Solar Funnel created by MIT researchers. This filament contains about 30 million carbon nanotubes.
An MIT research team has found a way to concentrate light using carbon nanotubes that could lead to greatly improved solar cells. Using the carbon nanotubes, the team was able to concentrate solar energy 100 times more than a regular photovoltaic cells. The researchers believe that their nanotubes could form antennas to capture light, which would then be used to create smaller and much more powerful solar arrays. “Instead of having your whole roof be a photovoltaic cell, you could have little spots that were tiny photovoltaic cells, with antennas that would drive photons into them,” says Michael Strano, the Charles and Hilda Roddey Associate Professor of Chemical Engineering and leader of the research team.
The new carbon nanotube antenna, called a “solar funnel”, consists of a fibrous rope about 10 micrometers long and four micrometers thick. The fiber is made up of two different layers of nanotubes, with each layer having a different electrical property, or bandgap. When light hits the outside layer with higher bandgap (the bandgap is the difference in energy between the electron at rest and the electron after its hit by a photon), it’s funneled from that layer to the inside layer where the bandgap is lower, which concentrates the energy. The team has successfully demonstrated the nanotube antenna funnel – their next step is to construct a functioning solar cell by building an antenna around a core of semiconducting material.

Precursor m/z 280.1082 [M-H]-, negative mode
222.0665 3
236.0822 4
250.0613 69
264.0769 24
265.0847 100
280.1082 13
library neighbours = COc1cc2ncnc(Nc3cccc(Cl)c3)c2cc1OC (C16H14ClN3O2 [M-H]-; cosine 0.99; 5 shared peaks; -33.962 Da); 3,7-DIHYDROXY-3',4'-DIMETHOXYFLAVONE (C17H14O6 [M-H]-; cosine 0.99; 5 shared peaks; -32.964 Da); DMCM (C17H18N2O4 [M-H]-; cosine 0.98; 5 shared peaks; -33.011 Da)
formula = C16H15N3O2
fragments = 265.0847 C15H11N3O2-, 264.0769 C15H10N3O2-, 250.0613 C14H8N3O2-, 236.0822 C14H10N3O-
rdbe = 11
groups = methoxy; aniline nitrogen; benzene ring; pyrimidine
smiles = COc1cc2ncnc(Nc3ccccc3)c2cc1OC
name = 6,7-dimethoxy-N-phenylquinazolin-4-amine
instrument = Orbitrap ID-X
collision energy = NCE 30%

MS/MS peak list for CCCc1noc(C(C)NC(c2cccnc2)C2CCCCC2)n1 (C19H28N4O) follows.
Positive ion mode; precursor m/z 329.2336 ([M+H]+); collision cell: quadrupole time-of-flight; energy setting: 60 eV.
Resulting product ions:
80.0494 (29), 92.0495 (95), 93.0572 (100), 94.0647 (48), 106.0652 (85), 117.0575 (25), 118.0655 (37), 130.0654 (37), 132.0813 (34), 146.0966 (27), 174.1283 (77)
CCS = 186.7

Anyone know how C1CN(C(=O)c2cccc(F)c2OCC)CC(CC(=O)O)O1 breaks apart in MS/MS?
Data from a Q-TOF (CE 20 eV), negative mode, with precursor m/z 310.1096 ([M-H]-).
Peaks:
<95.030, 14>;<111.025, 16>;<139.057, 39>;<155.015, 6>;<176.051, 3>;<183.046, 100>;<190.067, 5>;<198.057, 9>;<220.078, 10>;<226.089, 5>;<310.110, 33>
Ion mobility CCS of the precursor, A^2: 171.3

Via: Science Daily